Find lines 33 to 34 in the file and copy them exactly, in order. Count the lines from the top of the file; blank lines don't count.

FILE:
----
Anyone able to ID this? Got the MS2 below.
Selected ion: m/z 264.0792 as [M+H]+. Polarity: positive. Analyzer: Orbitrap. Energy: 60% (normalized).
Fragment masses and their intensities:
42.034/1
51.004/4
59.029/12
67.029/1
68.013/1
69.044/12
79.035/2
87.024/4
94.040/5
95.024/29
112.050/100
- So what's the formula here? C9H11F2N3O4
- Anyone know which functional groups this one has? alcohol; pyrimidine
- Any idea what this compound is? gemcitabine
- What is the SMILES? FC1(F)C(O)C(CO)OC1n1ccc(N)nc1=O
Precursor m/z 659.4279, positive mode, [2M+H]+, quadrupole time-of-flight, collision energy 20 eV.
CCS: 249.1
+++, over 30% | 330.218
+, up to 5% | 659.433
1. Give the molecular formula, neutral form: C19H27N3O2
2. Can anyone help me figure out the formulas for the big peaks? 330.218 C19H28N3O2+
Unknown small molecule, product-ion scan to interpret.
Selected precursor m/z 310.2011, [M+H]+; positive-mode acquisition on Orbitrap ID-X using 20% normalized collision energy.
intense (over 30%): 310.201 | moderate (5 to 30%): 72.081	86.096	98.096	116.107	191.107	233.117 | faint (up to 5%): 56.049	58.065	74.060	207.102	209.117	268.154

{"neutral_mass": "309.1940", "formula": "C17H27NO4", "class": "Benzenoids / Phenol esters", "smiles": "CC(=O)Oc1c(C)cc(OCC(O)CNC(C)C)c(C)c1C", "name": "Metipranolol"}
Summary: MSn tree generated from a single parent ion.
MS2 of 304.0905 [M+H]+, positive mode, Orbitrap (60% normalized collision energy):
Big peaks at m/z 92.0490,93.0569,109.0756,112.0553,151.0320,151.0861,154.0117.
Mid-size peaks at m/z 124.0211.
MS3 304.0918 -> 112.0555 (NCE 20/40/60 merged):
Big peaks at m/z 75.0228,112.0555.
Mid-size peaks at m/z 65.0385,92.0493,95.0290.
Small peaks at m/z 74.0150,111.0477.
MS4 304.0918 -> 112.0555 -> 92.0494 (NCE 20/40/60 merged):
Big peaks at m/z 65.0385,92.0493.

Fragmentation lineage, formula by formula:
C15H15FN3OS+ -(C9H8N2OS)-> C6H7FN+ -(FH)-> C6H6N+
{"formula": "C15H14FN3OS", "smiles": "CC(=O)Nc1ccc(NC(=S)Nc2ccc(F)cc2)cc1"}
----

MS3 304.0918 -> 112.0555 (NCE 20/40/60 merged):
Big peaks at m/z 75.0228,112.0555.